Amman, Jordan — Chaos in war-torn Yemen is obscuring the “horrific” extent of the coronavirus epidemic in the country, leaving scientists to make educated guesses at the number of deaths caused by the disease based on burials. The estimates are grim: the crippled city of Aden alone has likely seen a five-fold increase in deaths since COVID-19 arrived.
The international aid group Doctors Without Borders has issued a stark warning about the severity of the health crisis in the crowded southern port city. The group, known by its French acronym MSF, supports 17 hospitals across the country Yemen, including two COVID-19 treatment centers in Sanaa and Aden.
“The number of deaths occurring in the COVID-19 treatment center that MSF runs in Aden, Yemen, speaks to a wider catastrophe unfolding in the city,” the group said in a statement, calling on the United Nations and donor countries “to do more urgently to help the response.”
“The situation in Aden is bad, for lack of other words. We have no beds anymore,” Claire Ha-Duong, head of the MSF mission in Yemen, told CBS News. “The problem is that in private hospitals [COVID-19] patients are refused and there is very little capacity for other patients in other hospitals.”
She said MSF initially had to refuse one patient admission to a hospital because there was literally no space. “He stayed at the door for hours until, it’s horrible to say, one patient died and then one bed was free.”
Disaster masked by war
Last month, Aden was struck by heavy flooding that killed 10 people and further dilapidated the already-crumbling infrastructure.
Meanwhile, Yemen’s Saudi- and Western-backed government is fighting two wars: one against separatists who control large parts of the south, and another against Iranian-backed Houthi separatists who control the more populated north of the country.
Even before the outbreak of COVID-19, Yemen’s health services had all but collapsed under the pressure of mass starvation and outbreaks of cholera and diphtheria — diseases considered obsolete in most of the world.
“It’s quite difficult to know the real extent of [COVID-19] because there’s not been enough testing to be significant. It’s only reasonable to assume that the disease has already spread throughout Yemen,” Ha-Duong told CBS News.
In the absence of official data, health workers have resorted to counting the number of burials at Aden’s biggest cemetery to get some idea of the extent of the tragedy. This month, gravediggers at Radwan cemetery have reported a disturbing five-fold increase in daily interments.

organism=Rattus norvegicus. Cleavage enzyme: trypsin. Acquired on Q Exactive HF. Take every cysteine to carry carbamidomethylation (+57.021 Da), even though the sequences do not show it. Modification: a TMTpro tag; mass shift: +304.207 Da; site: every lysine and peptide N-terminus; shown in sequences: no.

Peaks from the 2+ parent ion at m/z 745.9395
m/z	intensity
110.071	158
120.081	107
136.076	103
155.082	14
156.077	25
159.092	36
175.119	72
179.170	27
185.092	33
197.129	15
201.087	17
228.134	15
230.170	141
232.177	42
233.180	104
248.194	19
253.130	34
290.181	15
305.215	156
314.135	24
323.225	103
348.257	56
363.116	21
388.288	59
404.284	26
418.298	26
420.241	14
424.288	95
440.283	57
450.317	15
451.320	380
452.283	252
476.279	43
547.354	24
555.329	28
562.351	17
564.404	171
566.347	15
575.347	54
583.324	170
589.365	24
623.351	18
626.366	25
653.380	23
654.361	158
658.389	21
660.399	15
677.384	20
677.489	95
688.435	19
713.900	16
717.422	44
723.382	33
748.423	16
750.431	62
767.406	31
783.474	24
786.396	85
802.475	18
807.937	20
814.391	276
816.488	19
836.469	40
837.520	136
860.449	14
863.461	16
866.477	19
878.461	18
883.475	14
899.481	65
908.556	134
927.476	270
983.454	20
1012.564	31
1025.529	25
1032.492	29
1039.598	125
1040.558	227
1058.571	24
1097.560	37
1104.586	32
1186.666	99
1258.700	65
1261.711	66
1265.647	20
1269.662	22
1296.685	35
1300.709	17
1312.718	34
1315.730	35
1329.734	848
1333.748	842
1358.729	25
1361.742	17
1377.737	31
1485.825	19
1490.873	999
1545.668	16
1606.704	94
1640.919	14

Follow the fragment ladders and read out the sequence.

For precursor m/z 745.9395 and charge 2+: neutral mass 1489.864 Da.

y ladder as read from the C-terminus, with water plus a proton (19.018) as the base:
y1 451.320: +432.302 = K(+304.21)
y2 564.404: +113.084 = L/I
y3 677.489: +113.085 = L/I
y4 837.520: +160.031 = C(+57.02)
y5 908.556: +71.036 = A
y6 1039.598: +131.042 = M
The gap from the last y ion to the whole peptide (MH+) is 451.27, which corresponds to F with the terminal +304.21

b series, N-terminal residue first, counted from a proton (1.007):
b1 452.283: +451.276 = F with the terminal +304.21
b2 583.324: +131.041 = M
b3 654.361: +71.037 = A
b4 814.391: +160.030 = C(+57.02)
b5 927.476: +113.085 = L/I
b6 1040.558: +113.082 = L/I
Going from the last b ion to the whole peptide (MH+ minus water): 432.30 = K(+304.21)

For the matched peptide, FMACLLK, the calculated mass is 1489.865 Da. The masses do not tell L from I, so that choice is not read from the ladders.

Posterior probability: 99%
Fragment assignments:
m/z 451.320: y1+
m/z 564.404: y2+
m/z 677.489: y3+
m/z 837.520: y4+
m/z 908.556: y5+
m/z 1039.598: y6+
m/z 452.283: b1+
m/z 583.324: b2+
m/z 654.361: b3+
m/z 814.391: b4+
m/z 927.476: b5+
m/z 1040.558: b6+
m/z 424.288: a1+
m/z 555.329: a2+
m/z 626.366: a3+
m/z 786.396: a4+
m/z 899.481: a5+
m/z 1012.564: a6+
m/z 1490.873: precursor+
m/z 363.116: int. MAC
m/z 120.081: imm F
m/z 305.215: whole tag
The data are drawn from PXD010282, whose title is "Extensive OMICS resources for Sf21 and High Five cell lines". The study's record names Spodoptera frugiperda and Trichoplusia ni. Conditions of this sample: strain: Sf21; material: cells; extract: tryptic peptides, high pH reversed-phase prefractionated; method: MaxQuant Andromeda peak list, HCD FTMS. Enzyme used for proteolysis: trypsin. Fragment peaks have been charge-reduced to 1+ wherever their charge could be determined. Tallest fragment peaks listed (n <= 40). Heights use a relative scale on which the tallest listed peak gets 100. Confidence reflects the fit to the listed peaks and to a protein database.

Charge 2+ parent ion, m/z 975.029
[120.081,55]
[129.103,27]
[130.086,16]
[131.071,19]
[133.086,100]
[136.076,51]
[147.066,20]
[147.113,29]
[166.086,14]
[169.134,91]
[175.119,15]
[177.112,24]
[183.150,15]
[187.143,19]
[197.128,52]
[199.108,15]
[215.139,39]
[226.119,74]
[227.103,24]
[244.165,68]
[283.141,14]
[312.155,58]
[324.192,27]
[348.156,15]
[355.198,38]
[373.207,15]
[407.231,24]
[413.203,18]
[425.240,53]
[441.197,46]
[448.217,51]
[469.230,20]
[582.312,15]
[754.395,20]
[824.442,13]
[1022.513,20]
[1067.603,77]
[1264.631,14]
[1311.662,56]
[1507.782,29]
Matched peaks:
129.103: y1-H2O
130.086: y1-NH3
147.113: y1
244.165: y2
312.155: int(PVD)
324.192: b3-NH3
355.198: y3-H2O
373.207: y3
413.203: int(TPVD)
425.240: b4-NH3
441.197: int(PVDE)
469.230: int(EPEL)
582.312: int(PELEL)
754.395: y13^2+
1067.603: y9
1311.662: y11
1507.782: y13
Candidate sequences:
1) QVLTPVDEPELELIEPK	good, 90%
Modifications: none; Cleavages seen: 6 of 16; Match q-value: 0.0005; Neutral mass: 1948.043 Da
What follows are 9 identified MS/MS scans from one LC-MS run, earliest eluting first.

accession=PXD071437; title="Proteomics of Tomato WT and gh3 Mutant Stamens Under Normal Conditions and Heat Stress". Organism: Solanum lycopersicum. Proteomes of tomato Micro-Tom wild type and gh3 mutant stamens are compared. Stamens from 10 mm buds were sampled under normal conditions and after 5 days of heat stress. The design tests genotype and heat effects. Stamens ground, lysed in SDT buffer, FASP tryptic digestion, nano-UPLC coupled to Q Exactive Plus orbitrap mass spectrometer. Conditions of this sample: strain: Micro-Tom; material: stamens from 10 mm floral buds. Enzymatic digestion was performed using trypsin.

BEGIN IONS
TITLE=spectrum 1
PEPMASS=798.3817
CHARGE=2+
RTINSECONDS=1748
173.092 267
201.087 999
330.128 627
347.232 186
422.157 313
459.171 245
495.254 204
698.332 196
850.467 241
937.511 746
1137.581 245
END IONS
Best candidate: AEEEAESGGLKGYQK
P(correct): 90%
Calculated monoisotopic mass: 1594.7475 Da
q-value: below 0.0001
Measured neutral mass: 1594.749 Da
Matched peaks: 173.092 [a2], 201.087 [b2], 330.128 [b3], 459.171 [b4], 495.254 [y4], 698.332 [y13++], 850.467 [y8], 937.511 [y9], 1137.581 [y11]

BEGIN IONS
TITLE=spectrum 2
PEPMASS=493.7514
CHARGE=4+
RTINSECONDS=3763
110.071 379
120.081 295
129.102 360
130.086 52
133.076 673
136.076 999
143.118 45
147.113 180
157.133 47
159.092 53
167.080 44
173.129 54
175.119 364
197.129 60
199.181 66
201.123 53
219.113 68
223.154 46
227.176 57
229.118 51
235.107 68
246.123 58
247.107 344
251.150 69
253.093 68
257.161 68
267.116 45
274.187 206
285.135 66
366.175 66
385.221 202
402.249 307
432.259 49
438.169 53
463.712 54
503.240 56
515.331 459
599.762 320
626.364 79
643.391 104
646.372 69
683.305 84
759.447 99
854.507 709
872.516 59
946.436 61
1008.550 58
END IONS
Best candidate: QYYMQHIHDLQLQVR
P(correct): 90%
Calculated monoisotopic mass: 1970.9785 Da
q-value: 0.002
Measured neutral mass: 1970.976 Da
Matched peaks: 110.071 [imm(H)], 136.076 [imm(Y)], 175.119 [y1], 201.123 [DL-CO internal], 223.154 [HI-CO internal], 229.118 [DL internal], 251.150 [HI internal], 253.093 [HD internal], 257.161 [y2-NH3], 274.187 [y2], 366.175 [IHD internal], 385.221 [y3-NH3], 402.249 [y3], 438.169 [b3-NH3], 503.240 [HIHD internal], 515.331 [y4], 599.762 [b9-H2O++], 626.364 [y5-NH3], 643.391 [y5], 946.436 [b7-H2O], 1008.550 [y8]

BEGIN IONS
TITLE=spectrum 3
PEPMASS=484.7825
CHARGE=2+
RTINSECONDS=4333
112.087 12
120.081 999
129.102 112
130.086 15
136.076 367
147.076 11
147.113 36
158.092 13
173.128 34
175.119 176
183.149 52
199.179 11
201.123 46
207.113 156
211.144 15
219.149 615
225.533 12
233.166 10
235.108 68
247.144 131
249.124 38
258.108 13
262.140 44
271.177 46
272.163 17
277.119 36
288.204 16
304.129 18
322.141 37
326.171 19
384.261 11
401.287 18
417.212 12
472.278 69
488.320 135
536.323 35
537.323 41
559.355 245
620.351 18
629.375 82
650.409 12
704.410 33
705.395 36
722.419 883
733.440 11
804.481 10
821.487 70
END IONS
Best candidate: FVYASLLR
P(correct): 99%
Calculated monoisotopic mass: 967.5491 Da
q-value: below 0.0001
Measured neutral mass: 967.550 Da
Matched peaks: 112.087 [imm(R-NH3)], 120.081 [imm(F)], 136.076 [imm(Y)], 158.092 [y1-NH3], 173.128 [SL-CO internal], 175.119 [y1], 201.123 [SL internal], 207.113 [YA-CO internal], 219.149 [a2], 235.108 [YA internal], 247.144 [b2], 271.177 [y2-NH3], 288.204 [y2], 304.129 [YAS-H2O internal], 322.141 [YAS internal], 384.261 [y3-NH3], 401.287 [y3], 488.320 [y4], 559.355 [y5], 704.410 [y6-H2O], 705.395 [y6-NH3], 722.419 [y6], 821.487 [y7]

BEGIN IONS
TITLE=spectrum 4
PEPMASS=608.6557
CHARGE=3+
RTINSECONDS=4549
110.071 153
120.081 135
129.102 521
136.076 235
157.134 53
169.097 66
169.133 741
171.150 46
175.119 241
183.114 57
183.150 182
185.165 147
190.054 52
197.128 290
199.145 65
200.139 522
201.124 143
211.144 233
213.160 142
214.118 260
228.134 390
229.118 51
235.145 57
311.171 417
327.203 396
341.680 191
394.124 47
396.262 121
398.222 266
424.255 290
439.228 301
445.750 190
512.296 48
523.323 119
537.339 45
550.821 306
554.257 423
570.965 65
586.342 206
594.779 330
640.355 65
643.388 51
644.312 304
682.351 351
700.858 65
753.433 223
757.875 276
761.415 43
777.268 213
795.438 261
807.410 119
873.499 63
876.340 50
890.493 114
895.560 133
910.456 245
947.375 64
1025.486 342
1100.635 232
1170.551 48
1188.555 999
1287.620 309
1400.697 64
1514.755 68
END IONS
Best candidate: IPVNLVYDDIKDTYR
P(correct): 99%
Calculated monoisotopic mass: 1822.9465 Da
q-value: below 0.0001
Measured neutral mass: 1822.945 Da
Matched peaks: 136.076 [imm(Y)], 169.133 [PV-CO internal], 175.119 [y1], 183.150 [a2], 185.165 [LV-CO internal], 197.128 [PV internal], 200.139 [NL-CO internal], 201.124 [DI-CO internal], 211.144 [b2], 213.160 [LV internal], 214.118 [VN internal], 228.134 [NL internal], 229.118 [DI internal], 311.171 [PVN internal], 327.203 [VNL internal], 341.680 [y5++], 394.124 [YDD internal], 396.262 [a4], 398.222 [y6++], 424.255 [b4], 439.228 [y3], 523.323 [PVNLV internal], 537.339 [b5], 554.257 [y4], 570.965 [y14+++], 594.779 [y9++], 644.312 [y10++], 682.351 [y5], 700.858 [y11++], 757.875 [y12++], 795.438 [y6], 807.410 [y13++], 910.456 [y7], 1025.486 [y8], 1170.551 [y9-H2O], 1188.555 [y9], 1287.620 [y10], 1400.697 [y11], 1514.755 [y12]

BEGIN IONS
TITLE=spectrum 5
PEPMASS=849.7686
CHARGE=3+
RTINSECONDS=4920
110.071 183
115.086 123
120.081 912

Epidemiologist Dr. Abdulla Bin Ghouth, professor of community medicine at Hadhramout University’s College of Medicine, east of Aden, has compiled his own data using records of burial permits from civil records offices in Aden.
The data show 950 deaths in the city over the first 17 days of May. He told CBS News he expects the total “will not be less than 1,300 deaths for the whole month of May.” Bin Ghouth’s assessment jibes with the anecdotal evidence from the gravediggers; the monthly figure he foresees would be about five-times higher than the number of deaths recorded in May of last year.
The scientist notes that, “with 85% of deaths happening outside the hospitals, it is hard to know the real cause of death. However, the increase [in burials] has coincided with the outbreak of corona in Aden.”
“Costly” chaos of war and disease
Officially, the entire country has reported only 240 COVID-19 cases to date.
When asked by CBS News what the real number of infections might be, a government source, who didn’t want to be identified, acknowledged that the beleaguered health care system doesn’t “have an active testing mechanism to practically know how far the pandemic is spread in Yemen, nor do we have enough testing kits to check all reported cases.”
“Aden is living in chaos. STC [the separatists in the south] are the de-facto authority, yet they exercise no duties. The health system is badly run and overwhelmed. Hospitals are not functioning except few. Some health workers and doctors stopped attending due to poor precautions and lack of management,” the official said. “This dilemma will be costly for the lives of people.”
Yemeni Pediatrician Dr. Dhekra Annuzaili, who has worked with global organizations including UNICEF and the World Bank, described the situation in her country as “horrific.” She told CBS News that none of the warring parties are providing accurate numbers COVID-19 infections.
“Maybe they do not want to create panic, especially amongst the health workers, who have suffered the most from the pandemic,” she said.
“The poor doctors and front-liners are heavily affected. Most deaths in Aden, in the beginning, were amongst health care workers,” Annuzaili said. “The only solution to deal with COVID-19 now is to stop the war.”